Finishing Kit

January 04, 2014

Installing the Rear Window - 5.0 hours

Well, it's time for another major event! Ever since the top fuselage skin was riveted in place, less than a week ago, I've been on the edge of my seat to get the rear window installed. This is the last major component of the body of the fuselage, at least until the cowling gets installed at some point. So today I began the final planning and prep work for this window. I'll be using SikaFlex, of course, as I did for the canopy. There will be no holes drilled in this piece of plexiglass either. Today is kind of a dry run, if you will, of the methods that will be used to install the window. I want to make sure that my ideas will work before actually applying product to the plexi and the skin.

The challenge with the rear window, is that with no hardware or holes drilled, you have to figure out how to apply pressure in the right places, in the right direction, to get a nice tight fit while the Sika cures. The forward edge of the window lies across the roll bar, and obviously needs to be pulled down onto it. So I devised this ratcheting strap that goes all the way around the airplane, to pull down on the forward edge of the window after the Sika is applied. The stack of white papers are there just to protect the fuse from any scratches from the ratchet hardware.

But the rest of the window needs to be "pushed" in the exact opposite direction. How are you going to do that? Well, once again, I wish I could take credit for this idea. But I shamelessly stole it from some other builders. In fact, two of my friends generously donated these "tools" to me. My friend Bruce Hill, down in Ramona, California, gave me these flexible sticks, complete with cushy foam tips taped on. Thank you, Bruce! And my local good friend, Trevor Conroy, gave me this special-fitted piece of plywood after finishing his. It has been carefully trimmed to match the shape of the longerons, and it rests on top of them. Later on, in the actual installation, I will use some clamps to hold it in position, and clamp it to the longerons. It has a slight tendency to want to slip forward, and that will keep it in place. Anyway, you can see how I screwed these small blocks in place to hold the flexible "pushers" in the right position. It doesn't take much, but these push the window up tight against the skin. It's perfect!

Here's a shot of the right side. I wanted to carefully position the window and check to make sure I didn't need to do any more final trimming or anything else. I think it's good to go!

On the outside of the window, on the top, I installed these duct tape "handles" and tested them a bit. My idea is, I will have some small spacers between the rear edge of the tipup canopy, and the window, to give me just the right gap between them. Then I can pull the window up against the spacers to get the correct final gap. Not shown here, but very important, is to carefully mark the rear edge of the window where it comes in contact with the skin. This is to know where the Sika will go, and where it won't go. I'll be scuffing up the plexi and I don't want any of that scuffing showing! You don't want to go too far forward. So I put a masking piece of electrical tape on the plexi right along the skin, leaving a very small gap for the tiny fillet I want to have when it's finished. I'm leaving hardly any of the fillet showing, probably about 1/32".

With the dry run complete, it's time to take the window out and start some prep work. I'm beginning by masking off the window everywhere that I DON'T want any Sika. Then I'll scuff up the plexi on the contact areas. You have to think carefully here. The window gets Sika on the top surface of the plexi all around the inside where it will contact the skin. But all across the top of the roll bar, the Sika is on the bottom surface of the plexi. I'm using ordinary black electrical tape for masking. I've found it to be an excellent product to use with Sika.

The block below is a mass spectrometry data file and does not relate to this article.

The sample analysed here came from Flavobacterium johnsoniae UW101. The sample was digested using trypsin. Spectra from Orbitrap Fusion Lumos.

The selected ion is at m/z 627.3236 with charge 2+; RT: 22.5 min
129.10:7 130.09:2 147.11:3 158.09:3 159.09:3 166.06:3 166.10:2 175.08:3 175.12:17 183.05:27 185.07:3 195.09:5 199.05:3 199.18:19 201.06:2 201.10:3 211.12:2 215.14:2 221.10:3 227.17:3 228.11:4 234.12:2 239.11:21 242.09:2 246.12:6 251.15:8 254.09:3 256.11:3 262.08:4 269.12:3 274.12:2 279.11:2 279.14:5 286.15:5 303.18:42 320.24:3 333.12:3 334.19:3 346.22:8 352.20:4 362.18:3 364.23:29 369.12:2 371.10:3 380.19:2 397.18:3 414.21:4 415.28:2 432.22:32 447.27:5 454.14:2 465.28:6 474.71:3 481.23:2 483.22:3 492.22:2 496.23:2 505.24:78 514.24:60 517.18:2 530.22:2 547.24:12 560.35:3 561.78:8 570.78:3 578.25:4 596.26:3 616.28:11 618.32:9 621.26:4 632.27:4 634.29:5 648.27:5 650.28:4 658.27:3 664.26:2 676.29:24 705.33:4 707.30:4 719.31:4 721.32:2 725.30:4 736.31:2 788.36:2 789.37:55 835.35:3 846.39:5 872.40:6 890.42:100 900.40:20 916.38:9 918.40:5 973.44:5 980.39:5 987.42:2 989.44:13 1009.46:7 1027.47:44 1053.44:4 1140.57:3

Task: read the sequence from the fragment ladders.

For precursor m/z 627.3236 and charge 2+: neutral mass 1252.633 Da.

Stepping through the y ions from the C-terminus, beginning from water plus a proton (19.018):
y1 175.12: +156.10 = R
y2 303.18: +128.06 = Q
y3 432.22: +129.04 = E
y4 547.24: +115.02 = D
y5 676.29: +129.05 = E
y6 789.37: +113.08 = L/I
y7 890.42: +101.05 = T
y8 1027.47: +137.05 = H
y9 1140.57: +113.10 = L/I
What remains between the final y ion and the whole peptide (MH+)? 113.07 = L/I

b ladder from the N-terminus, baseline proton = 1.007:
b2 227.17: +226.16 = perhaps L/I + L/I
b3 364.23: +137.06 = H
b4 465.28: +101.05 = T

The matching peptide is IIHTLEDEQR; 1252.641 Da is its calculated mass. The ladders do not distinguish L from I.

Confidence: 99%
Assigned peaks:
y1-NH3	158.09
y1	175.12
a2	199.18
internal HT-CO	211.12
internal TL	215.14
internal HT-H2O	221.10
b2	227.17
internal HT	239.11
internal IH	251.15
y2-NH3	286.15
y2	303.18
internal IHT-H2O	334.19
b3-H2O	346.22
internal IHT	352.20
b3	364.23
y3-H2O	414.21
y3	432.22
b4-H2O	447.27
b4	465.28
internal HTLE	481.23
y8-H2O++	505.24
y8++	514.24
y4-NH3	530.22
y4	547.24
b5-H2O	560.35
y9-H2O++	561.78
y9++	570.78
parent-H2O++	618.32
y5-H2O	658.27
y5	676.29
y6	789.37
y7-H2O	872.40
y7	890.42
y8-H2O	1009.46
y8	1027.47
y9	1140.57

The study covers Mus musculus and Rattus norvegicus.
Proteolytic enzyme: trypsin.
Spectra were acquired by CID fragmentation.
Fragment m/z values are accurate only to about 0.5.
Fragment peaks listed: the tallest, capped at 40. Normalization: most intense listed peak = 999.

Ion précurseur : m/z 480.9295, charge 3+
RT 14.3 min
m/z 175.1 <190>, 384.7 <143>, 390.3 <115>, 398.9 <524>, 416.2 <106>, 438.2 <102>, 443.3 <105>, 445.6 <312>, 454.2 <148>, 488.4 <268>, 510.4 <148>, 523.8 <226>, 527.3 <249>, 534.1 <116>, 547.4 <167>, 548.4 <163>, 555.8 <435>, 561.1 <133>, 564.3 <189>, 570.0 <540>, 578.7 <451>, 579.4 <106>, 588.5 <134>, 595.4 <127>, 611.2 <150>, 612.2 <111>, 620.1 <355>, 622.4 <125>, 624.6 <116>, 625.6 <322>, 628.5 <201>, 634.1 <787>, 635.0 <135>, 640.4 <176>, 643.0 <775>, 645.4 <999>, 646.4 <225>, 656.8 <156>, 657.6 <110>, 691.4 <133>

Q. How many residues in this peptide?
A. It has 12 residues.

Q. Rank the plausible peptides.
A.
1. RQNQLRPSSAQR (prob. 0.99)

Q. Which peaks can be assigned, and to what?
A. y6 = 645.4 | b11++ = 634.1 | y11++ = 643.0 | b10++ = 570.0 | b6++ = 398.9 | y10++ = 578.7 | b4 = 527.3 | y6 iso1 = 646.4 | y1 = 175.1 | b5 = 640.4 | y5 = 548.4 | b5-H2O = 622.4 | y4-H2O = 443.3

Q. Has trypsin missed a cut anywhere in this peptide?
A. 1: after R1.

The lower, or inside surface of the plexi inside the cabin, will not have any Sika on it at all (except around the roll bar) and I'm going to be smoothing out a fillet to the skin, so I really taped up the window so no Sika stays on it in those areas. I'll be able to smooth a fillet and then pull the tape for a nice, clean installation.

Next, it's time to prep the roll bar. The top surface, that will have the Sika applied, has been sanded with rough sandpaper, and cleaned with acetone or MEK. You can see, it's bare aluminum. Then some masking with electrical tape has been applied. I will be smoothing out a fillet all along here, too. The tape will keep the roll bar clean, and I can pull it as soon as the fillet is smoothed out.

After the roll bar is prepped, it's time to final-prep the skin. Much of this work was done before the skin was riveted on, but at this point I'm applying electrical tape, and the skin has been scuffed up, all paint removed down to bare aluminum, and cleaned with acetone or MEK. This is now ready to go, too!

I've been thinking about some spacers, to give me the correct gap between the window and the tipup canopy's rear edge. Then it occurred to me, I'm using electrical tape that's 7 mils thick. Some simple math gives me the correct number of layers of tape to build up, to give me the 1/16 inch gap that I want. Use more or less layers for your own preference. I'll put several of these spacers around the aft edge of the tipup canopy, and just pull the window up to these points for the correct positioning. You can also see that I taped up the aft edge of the canopy, so I don't get any Sika on it.

Here's what they look like from below. Easily removable spacers that will stay put until I pull them off.

I've spent quite a bit of time on all this prep work. There's no way I'm starting on the Sika application in this session, so I'm calling it a night.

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